The day started for me at 4 o’clock in the morning when I went down to the Wellington waterfront to watch a hangi being prepared on the edge of Whairepo (stingray Lagoon, in front of the Wharewaka.
However, for the men cooking the hangi it had started at 2 a.m. I hadn’t been there very long when to the dismay of all , the automatic sprinkler system to water the lawns began pumping out litres of water – not good when you have a fire going.
The fire of course is essential for cooking the food and it became scramble to protect the flames which were heating, not volcanic stones as my husband used, but pieces of iron which are also great heat conductors.
Of course a great hangi master saved the fire and the food emerged after 3 hours – a great 10am breakfast for me.
Here are my photos which tell the story from my arrival until I had the food at about 10 a.m.
Some background about this building
Wharewaka o Poneke opened on Waitangi Day 2011 – and I was there – and during the dawn opening, Wellington’s Mayor, Celia Wade-Brown, said
“It’s a building you couldn’t see anywhere else in the world. Taranaki Whanui ki Te Upoko o Te Ika have delivered Wellington a wonderful asset that reminds us all of their place in the city – their history on the waterfront and their future as well.”
Here are some photos I took at the opening – just a few months after I moved to Wellington, NZ
Sir Ngatata Love, chairman of the Wharewaka o Poneke Charitable Trust, said he was excited to see the Wharewaka open. “This has been planned since the 1990s and I’m delighted we’re now able to bring waka culture to Wellington’s waterfront.”
The outside of the building is based on a korowai (cloak), which symbolises mana and prestige, and mirrors the traditional sails of the waka fleet.
Finally, those of you who follow me on social know the wharewaka and lagoon is where my U3A group meets for our Monday morning walks.
If you have followed me you will know I take city hikes in Wellington – my monday morning walk, and often post photos about that day’s walk. Here is today’s #mondaymorningwalk – my last in Wellington for six weeks, the next one will be in #India.
we took the #20 bus to the top and wandered down. Enjoy the slideshow of our morning.
I often wonder where is New Zealand on the map – because sometimes, quite often, New Zealand is not on the map – it’s disappeared completely!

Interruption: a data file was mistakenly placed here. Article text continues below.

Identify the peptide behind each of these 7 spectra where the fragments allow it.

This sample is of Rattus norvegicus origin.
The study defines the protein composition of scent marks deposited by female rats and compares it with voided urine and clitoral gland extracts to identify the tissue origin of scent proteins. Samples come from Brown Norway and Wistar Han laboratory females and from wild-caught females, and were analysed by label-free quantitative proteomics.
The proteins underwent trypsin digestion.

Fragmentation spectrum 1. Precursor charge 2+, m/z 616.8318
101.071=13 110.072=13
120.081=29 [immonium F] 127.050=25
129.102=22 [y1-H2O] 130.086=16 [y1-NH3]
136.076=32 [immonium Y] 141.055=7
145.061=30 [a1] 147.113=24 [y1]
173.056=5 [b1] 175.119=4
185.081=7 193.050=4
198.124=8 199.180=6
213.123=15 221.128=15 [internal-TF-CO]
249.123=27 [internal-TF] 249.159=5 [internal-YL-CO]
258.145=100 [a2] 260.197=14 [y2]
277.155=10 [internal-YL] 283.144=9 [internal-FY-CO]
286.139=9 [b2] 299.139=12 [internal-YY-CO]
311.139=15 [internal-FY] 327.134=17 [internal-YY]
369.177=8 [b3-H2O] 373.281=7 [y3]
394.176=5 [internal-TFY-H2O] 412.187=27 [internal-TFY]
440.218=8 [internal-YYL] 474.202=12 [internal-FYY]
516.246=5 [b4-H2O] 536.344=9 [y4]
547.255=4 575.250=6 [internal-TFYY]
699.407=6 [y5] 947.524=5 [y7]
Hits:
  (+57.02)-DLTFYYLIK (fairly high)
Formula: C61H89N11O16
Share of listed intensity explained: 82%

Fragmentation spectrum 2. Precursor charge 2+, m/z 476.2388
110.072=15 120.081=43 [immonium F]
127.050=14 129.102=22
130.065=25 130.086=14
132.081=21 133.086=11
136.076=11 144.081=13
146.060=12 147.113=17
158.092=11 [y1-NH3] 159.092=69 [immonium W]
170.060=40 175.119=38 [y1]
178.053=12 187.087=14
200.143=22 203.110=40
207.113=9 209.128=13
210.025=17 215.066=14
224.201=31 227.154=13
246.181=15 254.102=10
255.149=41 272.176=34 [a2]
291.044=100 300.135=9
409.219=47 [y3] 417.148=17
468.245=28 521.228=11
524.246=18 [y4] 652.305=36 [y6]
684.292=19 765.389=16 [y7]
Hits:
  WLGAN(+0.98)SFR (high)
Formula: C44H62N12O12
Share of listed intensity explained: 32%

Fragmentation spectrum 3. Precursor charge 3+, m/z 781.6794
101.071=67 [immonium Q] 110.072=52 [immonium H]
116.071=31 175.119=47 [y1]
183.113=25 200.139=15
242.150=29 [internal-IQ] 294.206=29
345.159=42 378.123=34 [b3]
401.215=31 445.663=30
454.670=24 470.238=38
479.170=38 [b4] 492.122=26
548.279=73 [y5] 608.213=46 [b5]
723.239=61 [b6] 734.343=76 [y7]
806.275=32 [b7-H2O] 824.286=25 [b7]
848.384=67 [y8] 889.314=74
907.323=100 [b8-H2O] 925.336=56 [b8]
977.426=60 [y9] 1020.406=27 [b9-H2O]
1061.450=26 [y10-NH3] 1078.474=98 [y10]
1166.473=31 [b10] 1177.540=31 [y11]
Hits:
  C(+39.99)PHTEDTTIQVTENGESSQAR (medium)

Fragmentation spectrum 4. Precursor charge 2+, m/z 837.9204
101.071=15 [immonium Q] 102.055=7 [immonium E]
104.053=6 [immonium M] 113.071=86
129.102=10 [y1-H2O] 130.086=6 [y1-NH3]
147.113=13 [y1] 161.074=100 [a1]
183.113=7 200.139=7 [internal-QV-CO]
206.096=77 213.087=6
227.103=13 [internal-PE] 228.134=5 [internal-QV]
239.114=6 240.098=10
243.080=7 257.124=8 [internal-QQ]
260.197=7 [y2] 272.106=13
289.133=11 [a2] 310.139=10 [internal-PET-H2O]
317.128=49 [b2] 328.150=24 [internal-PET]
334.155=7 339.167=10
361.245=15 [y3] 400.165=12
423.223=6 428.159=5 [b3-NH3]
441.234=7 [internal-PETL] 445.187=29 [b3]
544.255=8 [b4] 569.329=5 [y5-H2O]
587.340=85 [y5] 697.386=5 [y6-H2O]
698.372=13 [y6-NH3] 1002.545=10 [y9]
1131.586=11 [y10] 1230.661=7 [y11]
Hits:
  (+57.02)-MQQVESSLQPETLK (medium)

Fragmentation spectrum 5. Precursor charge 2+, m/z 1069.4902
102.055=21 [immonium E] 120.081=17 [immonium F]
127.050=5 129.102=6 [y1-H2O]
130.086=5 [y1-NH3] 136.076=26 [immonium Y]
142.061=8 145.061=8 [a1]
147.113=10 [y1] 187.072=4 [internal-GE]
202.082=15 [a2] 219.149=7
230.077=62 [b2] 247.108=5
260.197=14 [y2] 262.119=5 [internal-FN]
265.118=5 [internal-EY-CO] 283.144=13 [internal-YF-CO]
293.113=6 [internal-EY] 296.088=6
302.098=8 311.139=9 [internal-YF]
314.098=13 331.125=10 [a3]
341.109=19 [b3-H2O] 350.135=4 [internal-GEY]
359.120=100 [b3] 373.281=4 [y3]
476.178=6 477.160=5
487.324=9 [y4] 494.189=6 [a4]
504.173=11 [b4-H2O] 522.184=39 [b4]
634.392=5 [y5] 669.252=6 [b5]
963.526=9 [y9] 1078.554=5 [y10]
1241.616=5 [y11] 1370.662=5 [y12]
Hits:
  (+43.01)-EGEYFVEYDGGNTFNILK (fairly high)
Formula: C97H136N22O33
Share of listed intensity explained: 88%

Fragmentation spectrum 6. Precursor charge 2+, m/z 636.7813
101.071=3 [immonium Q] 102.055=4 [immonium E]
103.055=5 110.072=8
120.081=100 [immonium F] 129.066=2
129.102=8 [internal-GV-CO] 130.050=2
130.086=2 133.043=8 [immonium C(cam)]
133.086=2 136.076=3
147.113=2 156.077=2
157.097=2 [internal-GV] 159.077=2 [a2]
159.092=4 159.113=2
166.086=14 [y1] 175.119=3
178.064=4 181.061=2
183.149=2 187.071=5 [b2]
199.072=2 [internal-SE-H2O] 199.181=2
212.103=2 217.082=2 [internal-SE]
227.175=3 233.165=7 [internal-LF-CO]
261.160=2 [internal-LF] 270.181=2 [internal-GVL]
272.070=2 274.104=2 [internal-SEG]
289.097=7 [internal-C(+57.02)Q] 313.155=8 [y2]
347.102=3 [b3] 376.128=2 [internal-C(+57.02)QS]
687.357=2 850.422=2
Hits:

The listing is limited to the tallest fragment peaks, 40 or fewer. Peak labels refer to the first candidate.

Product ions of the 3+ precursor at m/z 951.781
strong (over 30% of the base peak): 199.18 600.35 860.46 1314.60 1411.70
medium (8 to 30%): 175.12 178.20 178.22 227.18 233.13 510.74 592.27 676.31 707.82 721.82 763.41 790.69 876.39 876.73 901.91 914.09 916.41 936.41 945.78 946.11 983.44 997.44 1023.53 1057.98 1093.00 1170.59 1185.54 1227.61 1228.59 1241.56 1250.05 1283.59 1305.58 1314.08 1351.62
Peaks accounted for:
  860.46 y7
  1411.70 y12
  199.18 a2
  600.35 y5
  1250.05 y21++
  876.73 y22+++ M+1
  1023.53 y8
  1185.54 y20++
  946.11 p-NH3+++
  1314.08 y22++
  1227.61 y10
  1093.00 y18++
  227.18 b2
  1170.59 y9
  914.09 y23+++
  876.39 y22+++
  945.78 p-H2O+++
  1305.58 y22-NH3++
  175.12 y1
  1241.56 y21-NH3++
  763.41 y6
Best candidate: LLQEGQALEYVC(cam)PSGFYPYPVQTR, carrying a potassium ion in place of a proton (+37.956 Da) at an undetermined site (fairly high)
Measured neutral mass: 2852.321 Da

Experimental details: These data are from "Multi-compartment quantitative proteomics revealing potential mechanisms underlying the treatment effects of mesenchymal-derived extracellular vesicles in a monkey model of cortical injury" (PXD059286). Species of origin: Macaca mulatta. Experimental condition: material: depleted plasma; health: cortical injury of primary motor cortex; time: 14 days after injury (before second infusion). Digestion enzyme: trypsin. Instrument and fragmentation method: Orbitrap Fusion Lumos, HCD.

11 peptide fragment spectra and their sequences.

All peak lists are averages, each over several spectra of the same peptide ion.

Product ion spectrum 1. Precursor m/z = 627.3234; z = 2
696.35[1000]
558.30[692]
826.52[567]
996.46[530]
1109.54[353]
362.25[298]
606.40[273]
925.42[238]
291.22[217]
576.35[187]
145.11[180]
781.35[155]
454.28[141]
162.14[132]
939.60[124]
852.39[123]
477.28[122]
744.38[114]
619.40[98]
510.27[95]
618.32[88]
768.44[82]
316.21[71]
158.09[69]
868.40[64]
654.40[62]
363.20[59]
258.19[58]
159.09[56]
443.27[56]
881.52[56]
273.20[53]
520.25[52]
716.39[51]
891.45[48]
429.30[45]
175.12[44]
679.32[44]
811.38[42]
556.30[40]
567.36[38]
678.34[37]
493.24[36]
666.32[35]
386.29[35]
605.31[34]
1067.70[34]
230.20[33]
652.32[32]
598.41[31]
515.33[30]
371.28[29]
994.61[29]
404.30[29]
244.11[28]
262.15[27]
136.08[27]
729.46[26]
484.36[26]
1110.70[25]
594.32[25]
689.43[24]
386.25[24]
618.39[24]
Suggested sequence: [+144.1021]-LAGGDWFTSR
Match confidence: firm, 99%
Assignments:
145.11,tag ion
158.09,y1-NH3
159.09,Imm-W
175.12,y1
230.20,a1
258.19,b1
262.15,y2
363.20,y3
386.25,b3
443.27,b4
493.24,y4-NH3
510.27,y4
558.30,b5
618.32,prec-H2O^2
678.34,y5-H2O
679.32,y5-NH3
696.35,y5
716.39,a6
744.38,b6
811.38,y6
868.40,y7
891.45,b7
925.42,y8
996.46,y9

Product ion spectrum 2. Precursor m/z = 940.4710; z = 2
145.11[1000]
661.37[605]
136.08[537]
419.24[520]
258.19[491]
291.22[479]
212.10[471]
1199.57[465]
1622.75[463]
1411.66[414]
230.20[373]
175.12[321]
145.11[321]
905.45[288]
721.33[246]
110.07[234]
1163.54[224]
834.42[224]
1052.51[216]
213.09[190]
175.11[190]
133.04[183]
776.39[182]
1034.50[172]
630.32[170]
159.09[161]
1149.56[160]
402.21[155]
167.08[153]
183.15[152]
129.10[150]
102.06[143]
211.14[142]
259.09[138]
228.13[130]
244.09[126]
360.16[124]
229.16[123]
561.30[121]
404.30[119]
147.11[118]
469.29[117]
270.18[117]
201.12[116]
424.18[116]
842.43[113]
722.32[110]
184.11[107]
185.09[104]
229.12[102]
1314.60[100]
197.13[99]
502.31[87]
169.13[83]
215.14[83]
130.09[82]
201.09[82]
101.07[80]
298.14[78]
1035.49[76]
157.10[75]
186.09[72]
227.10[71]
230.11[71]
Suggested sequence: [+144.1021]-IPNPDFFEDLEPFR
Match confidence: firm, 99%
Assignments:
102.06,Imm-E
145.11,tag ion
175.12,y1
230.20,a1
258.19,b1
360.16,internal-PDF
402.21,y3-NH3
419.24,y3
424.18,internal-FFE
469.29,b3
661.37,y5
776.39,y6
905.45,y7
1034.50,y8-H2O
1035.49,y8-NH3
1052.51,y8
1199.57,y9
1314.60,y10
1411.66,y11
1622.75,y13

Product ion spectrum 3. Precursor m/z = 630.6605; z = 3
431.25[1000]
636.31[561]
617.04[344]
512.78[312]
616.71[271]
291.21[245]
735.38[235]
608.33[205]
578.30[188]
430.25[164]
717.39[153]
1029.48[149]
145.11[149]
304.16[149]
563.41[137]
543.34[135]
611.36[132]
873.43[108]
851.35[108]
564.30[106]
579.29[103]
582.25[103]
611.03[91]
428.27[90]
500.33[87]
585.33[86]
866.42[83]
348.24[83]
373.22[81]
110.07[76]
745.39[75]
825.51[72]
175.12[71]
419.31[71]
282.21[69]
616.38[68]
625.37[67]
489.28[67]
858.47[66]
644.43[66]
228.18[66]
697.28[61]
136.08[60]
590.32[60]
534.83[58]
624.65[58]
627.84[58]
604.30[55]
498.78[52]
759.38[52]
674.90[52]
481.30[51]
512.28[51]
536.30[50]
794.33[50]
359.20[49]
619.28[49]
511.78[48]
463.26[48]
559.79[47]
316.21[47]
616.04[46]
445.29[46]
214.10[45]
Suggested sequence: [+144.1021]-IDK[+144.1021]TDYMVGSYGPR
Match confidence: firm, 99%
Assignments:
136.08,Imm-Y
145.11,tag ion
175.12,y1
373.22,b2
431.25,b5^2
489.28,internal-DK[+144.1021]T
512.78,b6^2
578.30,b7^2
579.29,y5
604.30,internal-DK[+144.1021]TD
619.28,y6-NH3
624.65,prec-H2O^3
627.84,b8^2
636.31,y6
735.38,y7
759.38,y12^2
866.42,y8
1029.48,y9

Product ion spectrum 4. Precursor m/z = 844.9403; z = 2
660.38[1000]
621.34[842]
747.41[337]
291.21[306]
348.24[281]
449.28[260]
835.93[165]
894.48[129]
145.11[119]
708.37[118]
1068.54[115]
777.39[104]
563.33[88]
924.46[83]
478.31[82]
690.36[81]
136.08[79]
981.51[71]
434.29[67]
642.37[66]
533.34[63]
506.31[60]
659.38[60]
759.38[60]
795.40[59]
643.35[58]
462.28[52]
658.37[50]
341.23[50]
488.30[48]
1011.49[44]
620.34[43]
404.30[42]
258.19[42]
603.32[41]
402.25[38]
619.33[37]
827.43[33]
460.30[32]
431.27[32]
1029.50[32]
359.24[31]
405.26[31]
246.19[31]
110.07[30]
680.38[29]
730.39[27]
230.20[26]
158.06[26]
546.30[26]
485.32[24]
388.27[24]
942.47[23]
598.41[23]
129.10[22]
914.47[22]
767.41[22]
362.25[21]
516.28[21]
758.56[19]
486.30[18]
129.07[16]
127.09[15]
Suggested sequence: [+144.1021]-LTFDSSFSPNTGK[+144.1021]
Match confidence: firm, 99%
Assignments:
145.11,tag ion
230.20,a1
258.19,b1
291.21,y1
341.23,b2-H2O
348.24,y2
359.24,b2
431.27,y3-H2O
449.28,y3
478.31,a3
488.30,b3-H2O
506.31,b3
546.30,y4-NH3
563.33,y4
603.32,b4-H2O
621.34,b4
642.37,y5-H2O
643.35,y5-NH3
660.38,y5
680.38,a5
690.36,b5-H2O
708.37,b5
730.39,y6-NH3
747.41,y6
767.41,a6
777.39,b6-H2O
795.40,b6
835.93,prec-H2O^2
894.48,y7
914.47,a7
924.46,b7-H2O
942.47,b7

It seems I’m not the only one to ask that question – in fact, recently a world map was shown to many in Britain who were asked ‘what’s missing?‘ It seems, according to this news snippet in the local newspaper (Dominion Post) that many of the Brits did not notice New Zealand had apparently sunk below the sea.
So, why is New Zealand left off maps? I wondered is it our size – and checked other island countries to see where we compare sizewise.
Japan – which is on the map – is 377 915 km.²
New Zealand – not on the map – is 268,000 km.²
And, the UK,smaller than New Zealand, at 243 610 km² is on the map
And even tiny Tasmania, the island at the bottom of Australia, weighing in at only 68,401 km² is also on the map. Seems many cartographers need to get a little perspective on their drawings.
So, let me show you where New Zealand is on this globe – a photo I took at the Canterbury Museum, in Christchurch, New Zealand: that’s us, to the right, and a little south of, Australia , which is about a four hours flight away – if you were wondering.
As you can see, New Zealand is directly above Antarctica and which is why Christchurch, New Zealand has for many years been the jumping off place, the gateway, for most polar expeditions.
The very first feathered signs of spring arriving have landed in my old home city. Along with the daffodils, the godwits have landed in Christchurch (New Zealand) – arriving from the Alaskan Arctic Tundra where they raise their young.
Christchurch (and a few other places in New Zealand) is where they escape the Alaskan winter and have a summer holiday while feeding up large, building up their weight and strength before heading north again to reproduce.
So, in a few months, this annual, epic journey by some 80-thousand Eastern Bar-tailed godwits will migrate back to their breeding grounds.